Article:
Platelet-rich plasma therapy has been in clinical use since the 1970’s, but only risen to popularity in recent years. Its use began in orthopedic repairs, but has lately been extended to cosmetic surgery, podiatry, neurosurgery, dentistry and ophthalmology. Media-fueled patient interest has increased the used of platelet-rich plasma as a therapeutic alternative. Since popular athletes such as Tiger Woods and Hines Ward have reported the use of platelet-rich plasma therapy for sports injury treatment, the popularity of using platelet-rich plasma has soared.
What is Platelet-Rich Plasma?
Platelet-rich plasma is made from a portion of a patient’s own blood. During the process, the blood is centrifuged to collect the blood platelets into plasma at a concentration 3 to 5 times that of native plasma. Platelets contain numerous grow factors, as well as substances important to wound healing. Once activated, platelet-rich plasma is used to accelerate healing and enhance tissue regeneration.
What Does Platelet-Rich Plasma Do?
Some of the major growth factor proteins in platelet-rich plasma include transforming growth factor beta (TGF-beta), platelet-derived growth factors (PDGF), insulin-like growth factor (IGF) and vascular endothelial growth factors (VEGF). TGF-beta stimulates cellular matrix growth, while VEGF accelerates blood vessel formation. Each growth factor has a particular role in tissue healing and regeneration, some more beneficial than others.
As an injury progresses beyond the initial growth factor inflammatory phase, cellular multiplication and remodeling occur. Along with growth factors, platelet-rich plasma also contains numerous proteins that assist the body in building scaffolds to support the invasion of new cellular growth. Scaffold components include fibronectin, vitronectin and collagen. Since the healing components of blood have been concentrated within platelet-rich plasma, it is proposed that such plasma has the ability to greatly accelerate wound healing and maybe even decrease scar formation in the process.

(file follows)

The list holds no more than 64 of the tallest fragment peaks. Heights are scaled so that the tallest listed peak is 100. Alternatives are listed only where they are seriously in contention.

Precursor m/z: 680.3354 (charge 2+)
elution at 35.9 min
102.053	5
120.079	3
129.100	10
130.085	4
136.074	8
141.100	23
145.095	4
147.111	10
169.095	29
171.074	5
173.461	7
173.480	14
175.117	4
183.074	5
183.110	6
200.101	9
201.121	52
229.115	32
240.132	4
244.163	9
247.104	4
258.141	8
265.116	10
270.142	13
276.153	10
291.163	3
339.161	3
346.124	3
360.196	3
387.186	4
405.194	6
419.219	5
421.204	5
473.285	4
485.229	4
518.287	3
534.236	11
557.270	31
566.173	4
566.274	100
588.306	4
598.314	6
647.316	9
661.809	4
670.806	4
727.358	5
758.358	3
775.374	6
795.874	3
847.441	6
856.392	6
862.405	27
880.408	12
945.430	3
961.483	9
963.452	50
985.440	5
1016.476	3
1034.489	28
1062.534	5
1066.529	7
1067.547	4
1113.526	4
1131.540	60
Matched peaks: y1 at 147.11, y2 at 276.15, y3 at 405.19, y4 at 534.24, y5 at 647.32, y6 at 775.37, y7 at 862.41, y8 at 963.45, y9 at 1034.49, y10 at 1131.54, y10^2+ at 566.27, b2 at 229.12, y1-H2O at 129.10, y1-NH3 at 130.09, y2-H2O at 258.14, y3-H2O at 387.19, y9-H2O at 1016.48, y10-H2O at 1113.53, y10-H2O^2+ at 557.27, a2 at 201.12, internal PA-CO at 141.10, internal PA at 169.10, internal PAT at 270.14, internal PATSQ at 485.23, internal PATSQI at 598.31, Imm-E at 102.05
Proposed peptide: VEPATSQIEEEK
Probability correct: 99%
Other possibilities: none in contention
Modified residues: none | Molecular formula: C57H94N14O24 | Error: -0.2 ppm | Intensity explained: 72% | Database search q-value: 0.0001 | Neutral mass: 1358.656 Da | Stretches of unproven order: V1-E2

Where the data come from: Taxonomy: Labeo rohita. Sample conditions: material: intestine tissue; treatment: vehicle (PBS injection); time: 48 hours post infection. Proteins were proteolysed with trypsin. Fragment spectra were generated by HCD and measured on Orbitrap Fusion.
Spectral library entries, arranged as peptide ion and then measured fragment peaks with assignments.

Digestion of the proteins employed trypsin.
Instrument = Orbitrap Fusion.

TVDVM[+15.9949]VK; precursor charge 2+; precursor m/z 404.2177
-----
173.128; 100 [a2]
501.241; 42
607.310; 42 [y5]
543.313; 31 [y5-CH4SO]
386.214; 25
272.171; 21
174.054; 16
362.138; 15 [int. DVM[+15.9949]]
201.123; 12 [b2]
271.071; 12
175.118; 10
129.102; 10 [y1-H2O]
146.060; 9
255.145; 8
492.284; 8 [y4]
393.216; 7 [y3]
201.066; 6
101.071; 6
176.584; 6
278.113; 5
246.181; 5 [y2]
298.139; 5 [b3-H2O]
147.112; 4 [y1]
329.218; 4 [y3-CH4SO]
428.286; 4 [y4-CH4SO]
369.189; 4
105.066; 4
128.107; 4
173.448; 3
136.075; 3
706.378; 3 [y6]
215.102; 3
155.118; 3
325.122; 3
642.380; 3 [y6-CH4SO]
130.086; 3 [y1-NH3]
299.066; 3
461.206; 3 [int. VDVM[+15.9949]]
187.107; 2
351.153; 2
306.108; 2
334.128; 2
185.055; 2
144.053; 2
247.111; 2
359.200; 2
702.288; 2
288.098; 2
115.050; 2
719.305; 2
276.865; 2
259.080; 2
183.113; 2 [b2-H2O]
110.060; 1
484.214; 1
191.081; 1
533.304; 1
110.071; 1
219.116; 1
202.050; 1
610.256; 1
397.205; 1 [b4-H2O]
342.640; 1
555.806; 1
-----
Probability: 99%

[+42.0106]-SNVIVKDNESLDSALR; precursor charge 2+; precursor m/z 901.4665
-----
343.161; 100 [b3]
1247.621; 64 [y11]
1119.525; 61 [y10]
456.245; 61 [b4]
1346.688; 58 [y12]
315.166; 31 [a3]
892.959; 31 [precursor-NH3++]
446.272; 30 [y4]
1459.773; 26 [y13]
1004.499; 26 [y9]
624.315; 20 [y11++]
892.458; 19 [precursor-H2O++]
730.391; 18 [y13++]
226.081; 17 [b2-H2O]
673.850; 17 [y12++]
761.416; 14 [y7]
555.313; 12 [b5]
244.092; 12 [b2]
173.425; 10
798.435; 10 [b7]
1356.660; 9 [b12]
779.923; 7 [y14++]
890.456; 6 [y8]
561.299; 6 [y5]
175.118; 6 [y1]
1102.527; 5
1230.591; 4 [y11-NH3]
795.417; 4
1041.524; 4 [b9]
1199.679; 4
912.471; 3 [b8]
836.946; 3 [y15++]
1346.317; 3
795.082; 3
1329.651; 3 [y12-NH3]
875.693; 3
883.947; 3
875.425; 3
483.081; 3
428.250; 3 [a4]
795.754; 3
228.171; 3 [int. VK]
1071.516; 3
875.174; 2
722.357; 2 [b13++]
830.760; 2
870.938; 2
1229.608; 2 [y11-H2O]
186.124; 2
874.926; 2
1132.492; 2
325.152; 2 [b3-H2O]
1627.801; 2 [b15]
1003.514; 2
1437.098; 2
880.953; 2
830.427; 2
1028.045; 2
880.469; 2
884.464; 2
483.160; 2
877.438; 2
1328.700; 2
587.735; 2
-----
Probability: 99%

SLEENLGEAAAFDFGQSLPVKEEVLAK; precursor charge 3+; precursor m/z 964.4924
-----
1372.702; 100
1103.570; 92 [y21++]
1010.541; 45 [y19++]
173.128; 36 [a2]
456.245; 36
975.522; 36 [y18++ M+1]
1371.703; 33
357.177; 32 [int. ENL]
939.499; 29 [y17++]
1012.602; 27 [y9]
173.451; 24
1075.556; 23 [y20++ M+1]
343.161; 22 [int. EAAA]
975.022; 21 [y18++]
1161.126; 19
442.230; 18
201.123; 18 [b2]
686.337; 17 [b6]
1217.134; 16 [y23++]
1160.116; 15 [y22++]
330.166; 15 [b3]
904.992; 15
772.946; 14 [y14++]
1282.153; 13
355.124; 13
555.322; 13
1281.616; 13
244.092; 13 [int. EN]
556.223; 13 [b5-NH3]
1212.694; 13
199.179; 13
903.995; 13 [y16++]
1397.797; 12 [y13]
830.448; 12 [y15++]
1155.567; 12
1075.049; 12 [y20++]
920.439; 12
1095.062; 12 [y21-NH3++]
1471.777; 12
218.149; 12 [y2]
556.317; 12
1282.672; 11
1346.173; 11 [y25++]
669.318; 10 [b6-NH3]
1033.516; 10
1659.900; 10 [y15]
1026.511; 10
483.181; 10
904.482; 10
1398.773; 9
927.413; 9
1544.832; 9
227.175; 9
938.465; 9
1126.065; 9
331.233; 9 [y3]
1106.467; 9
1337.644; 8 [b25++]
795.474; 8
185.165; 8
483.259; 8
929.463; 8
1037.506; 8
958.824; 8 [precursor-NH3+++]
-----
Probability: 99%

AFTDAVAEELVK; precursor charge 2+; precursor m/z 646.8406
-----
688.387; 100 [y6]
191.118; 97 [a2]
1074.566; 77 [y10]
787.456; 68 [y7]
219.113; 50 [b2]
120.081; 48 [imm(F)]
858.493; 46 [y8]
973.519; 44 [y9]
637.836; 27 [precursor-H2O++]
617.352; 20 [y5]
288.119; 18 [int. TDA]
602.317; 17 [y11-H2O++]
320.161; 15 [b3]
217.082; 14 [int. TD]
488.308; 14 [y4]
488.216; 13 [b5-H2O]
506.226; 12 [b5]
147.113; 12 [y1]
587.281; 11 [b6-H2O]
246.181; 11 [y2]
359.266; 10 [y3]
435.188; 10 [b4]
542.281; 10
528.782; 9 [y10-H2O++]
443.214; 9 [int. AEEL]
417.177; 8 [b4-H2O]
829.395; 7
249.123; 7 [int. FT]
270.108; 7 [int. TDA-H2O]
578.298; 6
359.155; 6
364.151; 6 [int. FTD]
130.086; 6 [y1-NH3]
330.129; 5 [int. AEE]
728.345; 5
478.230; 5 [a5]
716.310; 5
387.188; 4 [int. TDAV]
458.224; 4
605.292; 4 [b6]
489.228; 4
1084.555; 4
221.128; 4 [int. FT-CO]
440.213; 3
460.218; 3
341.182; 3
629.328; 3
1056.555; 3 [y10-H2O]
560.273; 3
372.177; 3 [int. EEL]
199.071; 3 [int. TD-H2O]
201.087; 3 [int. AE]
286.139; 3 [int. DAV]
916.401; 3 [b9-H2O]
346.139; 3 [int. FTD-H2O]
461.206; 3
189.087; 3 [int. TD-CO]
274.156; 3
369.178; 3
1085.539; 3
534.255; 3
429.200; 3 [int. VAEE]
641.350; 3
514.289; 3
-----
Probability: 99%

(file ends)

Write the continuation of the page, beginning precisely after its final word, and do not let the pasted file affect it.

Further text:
The potential of platelet-rich plasma therapy to regenerate tissues depends on the levels of released proteins. The concentration of the proteins will vary depending on the patient’s platelet concentration, the processing technique and the activation phase. Since growth and healing proteins have to be released from the platelets before they can be measured, the method chosen for activation may provide more or less release of such factors. Also, the platelet concentration may not always predict the levels of protein factors.
While the clinical use of platelet rich plasma therapy shows much promise as a regenerative treatment for many conditions, especially patients with tennis elbow, knee pain, and shoulder injuries, it is important to discuss with your doctor what results to expect, and consider any alternatives which may be more effective in your situation.
If you are unsure of what is the best treatment option for your muscle or tendon injury, or if your condition has not improved despite standard treatments and have been told to consider surgery,
simply call us at +65 6732 2397 or leave a message below for Dr Tan to discuss a customized non-invasive solution for you.